For eight years Meyer Cheese founders Ben and Fieke made cheese on a farm in Holland (near the Dutch/Belgian border). This proximity to Belgium gave them access to the centuries of cheesemaking expertise by nearby self-sufficient Belgian monks. They moved to New Zealand from Holland when Miel was just nine months old. After 25 years making cheese in New Zealand, Ben and Fieke felt it was time to retire, handing over the reins to their son in 2007.

“My father, Ben, is a keystone in terms of the business,” says Miel. “I can always call on him for help at any time of any day. Both of them are there whenever I need them; they live nearby and can be at the factory in minutes. They’re both extremely supportive and it’s wonderful to have their expertise on hand when I need it.”

Miel first made cheese as a toddler ‘in a bathtub’ and was involved in the family business as soon as he was strong enough to turn the cheese. Miel now involves his two sons (4 years and 18 months) in the cheesemaking maturing process.

“The boys sometimes join me in the maturing room to help me turn the cheese. They love it, they love hanging around with Dad and they love cheese. My son has already told me he wants to work in the cheese factory when he grows up – but he doesn’t understand how it all works just yet.”

Meyer Gouda Cheese focuses solely on producing world-class Gouda, performing consistently at the Cuisine NZ Champions of Cheese Awards. This year Meyer Gouda Cheese once again won the AsureQuality Champion Flavoured Cheese Award for their Meyer Gouda Fenugreek alongside four gold medals, one silver and one bronze.

“Next year I’ll be focusing more on the business side of Meyer Gouda Cheese,” he says. “I made cheese this year to ensure the quality of the cheese was the best it can be. The knowledge I’ve picked up will help me for subsequent years – especially when it comes to training my staff. By sharing what I know from my time in the makery, I can help my staff achieve the same standards.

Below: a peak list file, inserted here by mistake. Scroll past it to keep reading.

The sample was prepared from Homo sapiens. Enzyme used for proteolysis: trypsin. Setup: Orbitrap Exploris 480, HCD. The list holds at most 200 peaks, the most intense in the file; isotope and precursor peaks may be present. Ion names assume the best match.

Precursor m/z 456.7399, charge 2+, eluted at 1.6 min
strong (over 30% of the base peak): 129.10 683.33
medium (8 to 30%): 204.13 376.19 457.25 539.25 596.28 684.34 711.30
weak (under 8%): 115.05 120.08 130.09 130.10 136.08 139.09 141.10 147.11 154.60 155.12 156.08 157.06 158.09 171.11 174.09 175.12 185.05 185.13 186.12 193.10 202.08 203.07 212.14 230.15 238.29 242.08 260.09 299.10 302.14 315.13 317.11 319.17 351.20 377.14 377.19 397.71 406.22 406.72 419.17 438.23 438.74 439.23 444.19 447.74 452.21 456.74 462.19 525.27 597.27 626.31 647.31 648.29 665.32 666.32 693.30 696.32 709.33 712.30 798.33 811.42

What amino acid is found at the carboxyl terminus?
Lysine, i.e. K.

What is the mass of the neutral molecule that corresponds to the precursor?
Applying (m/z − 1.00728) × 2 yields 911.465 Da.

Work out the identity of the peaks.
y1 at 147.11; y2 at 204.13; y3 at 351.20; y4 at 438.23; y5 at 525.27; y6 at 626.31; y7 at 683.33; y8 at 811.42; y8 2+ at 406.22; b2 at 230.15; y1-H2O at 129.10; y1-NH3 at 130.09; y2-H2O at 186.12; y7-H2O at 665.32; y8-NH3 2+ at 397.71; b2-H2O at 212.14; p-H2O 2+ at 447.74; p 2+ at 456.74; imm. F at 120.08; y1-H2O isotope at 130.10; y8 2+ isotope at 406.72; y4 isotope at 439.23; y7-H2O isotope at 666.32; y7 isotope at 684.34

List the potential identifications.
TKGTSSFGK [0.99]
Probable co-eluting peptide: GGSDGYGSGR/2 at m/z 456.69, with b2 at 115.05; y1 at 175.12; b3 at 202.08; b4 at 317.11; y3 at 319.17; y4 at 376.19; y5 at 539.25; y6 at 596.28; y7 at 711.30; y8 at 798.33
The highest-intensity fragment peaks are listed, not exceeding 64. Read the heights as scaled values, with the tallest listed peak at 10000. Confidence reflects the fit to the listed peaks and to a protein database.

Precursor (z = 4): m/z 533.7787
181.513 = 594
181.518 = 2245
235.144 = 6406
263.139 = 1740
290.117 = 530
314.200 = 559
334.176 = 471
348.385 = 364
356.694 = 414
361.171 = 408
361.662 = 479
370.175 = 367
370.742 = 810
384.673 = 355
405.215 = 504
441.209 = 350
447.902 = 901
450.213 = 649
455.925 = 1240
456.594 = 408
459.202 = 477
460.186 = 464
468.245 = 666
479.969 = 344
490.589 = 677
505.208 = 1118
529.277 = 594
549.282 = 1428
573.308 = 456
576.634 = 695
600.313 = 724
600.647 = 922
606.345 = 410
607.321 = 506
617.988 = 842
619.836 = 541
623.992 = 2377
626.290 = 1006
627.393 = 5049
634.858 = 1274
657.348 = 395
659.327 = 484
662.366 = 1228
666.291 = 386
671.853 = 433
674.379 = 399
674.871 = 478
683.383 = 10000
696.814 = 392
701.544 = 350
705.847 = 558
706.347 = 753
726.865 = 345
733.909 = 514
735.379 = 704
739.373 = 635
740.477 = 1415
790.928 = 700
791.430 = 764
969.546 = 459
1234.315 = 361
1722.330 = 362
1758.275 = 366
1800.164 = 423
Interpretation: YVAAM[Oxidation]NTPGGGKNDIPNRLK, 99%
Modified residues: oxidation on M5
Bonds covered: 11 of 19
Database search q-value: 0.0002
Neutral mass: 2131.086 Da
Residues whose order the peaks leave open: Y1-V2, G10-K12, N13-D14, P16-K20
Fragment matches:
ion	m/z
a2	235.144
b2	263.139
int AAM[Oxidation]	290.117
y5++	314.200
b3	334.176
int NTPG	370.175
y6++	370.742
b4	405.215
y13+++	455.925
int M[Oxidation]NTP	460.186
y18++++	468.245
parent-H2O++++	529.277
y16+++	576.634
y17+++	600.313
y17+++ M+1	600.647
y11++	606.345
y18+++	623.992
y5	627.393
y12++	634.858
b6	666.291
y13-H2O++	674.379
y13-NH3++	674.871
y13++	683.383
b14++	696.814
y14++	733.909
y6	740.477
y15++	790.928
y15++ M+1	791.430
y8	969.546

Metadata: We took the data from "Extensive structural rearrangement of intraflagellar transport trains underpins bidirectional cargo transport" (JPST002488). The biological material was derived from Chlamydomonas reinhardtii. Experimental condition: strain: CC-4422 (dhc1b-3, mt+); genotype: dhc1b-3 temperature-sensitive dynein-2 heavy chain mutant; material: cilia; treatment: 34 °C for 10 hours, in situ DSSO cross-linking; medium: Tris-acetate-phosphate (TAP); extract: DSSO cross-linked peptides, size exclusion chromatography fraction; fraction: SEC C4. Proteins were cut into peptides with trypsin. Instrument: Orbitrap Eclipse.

“The Cuisine NZ Champions of Cheese Awards are invaluable for small operators – we could never generate the coverage we do without the help of the Awards. It’s great having the support of the New Zealand Specialist Cheesemakers Association who help raise the profile of small cheesemakers who generally have limited budgets”

While Meyer Gouda Cheese specialise in hard cheeses, they’ve been approached to branch into soft cheese.

“We make a sheep cheese and also a Maasdam but they’re both hard cheeses. Going forward, I’m going to focus on obtaining greater share of the specialty cheese market as we have the capacity to ramp up production if we need to. But we’re happy doing what we do at the moment. Lifestyle is important to us.”

Gouda, the cheese Meyer specialise in, takes its name from a medieval city in Holland where this unique style was first developed. Gouda is a hard, brine-salted and rinded cheese and often has flavours such as cumin, chive, garlic, clove and pepper added to it, a tradition that finds its roots in the Dutch trade with Indonesia as early as 1787.

Meyer Gouda Cheese makes around 60 tonnes of Gouda annually and employees three full time staff year round and one part time employer in season.

For more information visit Meyer Gouda Cheese.